All eyes on Jeffries as Democrats weigh Biden’s future

July 8, 2024

House Minority Leader Hakeem Jeffries (D-New York) has found himself at the center of the storm as Democrats weigh the wisdom of keeping President Joe Biden at the top of the ticket following his disastrous debate performance in Atlanta last month, reports The Hill.

Jeffries is being squeezed between two powerful but opposing forces: On one side is the predilection to rally behind his White House ally for the sake of party unity. On the other is the growing panic within his caucus that the president would be a drag on Democrats up and down the ballot—sinking the party’s chances of flipping control of the House in this year’s elections.

Only five House Democrats have come out publicly so far to urge Biden to bow out and make room for another candidate to challenge former President Donald Trump, the GOP’s presumptive nominee, in November. But that number is expected to grow in the days and weeks ahead—especially if polls continue to show that public confidence in Biden’s capacity to hold the office is waning in the wake of the debate.

The converging dynamics are thrusting Jeffries into a high-stakes decision, with all eyes in the House Democratic Caucus—and at the White House—waiting to see how the leader traverses the tricky path ahead.

“Hakeem is very thoughtful and very deliberate,” Representative Greg Landsman (D-Ohio), a front-line lawmaker, told The Hill. “He takes his time and that has served him well throughout this term in that he’s been able to get, with others, a deal to avoid default, a budget agreement, and the national security and global aid package.”

“These aren’t small things, and they didn’t happen without his very deliberate, thoughtful leadership,” Landsman continued. “That’s how he approaches things, it’s how he’s approaching this, which is he takes time to listen to people.”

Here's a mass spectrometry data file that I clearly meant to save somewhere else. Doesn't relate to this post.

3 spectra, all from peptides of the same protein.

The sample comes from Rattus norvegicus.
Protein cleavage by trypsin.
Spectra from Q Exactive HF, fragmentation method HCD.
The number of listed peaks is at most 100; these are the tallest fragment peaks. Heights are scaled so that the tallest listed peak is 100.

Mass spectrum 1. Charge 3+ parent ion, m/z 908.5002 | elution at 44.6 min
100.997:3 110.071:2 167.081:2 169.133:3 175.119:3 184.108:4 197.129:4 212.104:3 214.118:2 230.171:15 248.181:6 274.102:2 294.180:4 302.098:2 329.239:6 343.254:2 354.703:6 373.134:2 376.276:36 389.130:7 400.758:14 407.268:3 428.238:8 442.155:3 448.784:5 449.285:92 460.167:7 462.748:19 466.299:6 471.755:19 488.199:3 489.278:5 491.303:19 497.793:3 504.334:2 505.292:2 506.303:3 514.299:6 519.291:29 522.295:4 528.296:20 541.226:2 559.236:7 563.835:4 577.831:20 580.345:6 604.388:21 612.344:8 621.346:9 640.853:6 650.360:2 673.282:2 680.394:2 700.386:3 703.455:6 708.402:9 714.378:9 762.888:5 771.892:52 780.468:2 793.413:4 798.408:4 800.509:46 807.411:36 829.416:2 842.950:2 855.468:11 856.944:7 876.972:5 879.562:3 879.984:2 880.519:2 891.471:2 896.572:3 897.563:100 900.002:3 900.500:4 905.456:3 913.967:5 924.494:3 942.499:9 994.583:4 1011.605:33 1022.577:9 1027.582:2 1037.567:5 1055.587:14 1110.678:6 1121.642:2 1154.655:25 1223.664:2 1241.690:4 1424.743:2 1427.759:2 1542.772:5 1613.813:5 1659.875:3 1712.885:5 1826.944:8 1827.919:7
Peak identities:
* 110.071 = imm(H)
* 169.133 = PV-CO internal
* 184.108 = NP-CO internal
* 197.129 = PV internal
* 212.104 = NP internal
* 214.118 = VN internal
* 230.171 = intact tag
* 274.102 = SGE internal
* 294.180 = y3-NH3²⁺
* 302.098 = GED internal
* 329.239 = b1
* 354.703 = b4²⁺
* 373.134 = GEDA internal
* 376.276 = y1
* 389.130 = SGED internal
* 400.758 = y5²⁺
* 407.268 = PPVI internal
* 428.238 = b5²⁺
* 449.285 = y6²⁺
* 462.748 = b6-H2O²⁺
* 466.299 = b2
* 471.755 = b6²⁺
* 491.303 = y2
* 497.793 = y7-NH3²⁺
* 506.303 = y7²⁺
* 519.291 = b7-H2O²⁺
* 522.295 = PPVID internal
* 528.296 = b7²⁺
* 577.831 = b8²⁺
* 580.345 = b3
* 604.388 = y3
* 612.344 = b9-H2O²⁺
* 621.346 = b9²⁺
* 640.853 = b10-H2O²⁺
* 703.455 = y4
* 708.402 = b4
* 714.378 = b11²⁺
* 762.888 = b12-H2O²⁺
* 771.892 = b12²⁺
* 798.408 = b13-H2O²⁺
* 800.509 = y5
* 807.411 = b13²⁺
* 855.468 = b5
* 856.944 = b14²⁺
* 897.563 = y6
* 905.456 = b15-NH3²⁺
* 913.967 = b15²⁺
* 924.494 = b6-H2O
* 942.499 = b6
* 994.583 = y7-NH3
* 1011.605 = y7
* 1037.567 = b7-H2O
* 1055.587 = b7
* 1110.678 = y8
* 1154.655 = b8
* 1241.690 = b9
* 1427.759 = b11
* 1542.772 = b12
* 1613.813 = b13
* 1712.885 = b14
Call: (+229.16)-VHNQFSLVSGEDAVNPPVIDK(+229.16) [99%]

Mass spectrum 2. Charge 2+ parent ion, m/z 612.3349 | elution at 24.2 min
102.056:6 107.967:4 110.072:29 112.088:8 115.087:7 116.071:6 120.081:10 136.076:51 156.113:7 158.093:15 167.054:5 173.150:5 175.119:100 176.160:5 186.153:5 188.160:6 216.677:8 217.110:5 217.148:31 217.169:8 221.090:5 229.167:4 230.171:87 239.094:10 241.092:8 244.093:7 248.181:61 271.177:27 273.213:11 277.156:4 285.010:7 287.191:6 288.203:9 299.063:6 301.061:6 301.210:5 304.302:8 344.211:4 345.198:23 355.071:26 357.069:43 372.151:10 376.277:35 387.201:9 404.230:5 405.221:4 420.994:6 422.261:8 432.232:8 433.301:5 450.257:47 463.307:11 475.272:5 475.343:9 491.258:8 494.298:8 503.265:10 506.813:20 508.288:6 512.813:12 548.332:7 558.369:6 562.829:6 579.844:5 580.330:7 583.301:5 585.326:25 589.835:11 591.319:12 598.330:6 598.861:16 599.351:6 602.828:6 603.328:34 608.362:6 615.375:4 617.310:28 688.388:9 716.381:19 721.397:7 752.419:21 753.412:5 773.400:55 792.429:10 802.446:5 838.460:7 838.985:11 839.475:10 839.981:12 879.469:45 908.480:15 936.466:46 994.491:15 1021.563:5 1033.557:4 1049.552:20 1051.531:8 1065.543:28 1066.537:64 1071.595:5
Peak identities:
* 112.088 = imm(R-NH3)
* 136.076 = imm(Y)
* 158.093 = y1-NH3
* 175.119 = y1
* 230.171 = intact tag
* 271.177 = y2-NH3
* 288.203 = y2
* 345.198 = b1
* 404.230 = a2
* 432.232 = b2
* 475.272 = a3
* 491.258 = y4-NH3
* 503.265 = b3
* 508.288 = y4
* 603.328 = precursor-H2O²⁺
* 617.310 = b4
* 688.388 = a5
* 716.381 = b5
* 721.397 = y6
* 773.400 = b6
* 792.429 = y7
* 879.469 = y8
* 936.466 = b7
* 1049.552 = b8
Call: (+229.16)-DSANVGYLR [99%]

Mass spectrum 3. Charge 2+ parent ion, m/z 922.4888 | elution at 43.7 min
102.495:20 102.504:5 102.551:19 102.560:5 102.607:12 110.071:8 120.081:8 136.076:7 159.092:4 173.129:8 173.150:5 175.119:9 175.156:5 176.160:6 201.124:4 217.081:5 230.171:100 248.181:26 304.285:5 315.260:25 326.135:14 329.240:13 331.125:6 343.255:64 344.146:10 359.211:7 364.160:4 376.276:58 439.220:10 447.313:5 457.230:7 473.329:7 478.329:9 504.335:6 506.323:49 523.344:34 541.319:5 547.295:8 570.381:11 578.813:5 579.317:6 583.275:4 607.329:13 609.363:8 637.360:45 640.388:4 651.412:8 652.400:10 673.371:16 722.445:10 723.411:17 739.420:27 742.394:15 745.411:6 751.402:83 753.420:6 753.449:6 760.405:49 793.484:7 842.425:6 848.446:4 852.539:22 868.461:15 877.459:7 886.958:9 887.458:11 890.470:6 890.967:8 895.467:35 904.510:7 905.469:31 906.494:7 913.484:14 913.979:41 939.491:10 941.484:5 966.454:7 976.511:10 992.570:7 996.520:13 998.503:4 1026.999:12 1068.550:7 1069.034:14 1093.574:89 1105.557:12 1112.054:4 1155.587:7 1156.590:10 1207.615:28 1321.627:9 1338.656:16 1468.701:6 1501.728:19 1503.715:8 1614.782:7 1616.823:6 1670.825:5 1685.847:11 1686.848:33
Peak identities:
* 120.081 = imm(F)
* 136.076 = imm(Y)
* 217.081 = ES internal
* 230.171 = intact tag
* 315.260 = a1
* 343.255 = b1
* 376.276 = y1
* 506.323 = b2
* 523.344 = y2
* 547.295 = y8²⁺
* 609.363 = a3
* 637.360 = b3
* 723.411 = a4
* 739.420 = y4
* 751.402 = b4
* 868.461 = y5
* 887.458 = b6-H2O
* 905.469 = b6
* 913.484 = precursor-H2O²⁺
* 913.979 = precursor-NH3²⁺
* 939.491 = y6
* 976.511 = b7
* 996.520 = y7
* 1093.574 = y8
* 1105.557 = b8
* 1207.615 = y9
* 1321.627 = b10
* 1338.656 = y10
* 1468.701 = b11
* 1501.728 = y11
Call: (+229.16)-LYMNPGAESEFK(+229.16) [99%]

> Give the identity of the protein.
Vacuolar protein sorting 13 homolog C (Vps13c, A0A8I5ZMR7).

In the aftermath of the debate, alarmed Democrats voiced private reservations about keeping Biden at the top of the ticket, but most have held their tongues publicly—a reflection of their deference to, and respect for, Jeffries as he weighs the path forward. Some said the goal of winning the presidency should outweigh any allegiances to any one person.

“Our mission is to win the White House and to prevent Donald Trump from getting there,” said one lawmaker, who spoke anonymously to discuss a delicate topic. “We have to have a family conversation, basically.”

Many factors will go into that decision—not only the fitness concerns raised by Biden’s performance, but the effects of that performance on donors, voters, and the front-line Democrats facing tough reelections in battleground districts that will decide which party controls the House next year.

“You might start having guys that are like, ‘Man, we’ve got to put some distance between us and him,’” said another Democratic lawmaker. “For the realpolitik.”

Jeffries, for his part, has kept his cards close to the vest, fueling questions about how he will handle the sensitive situation.

Jeffries has spoken directly with Biden since the debate, a source familiar with the matter told The Hill, and he held a call with House Democratic leadership last week. His office did not respond to requests for comment on Friday, July 5.

Research contact: @thehill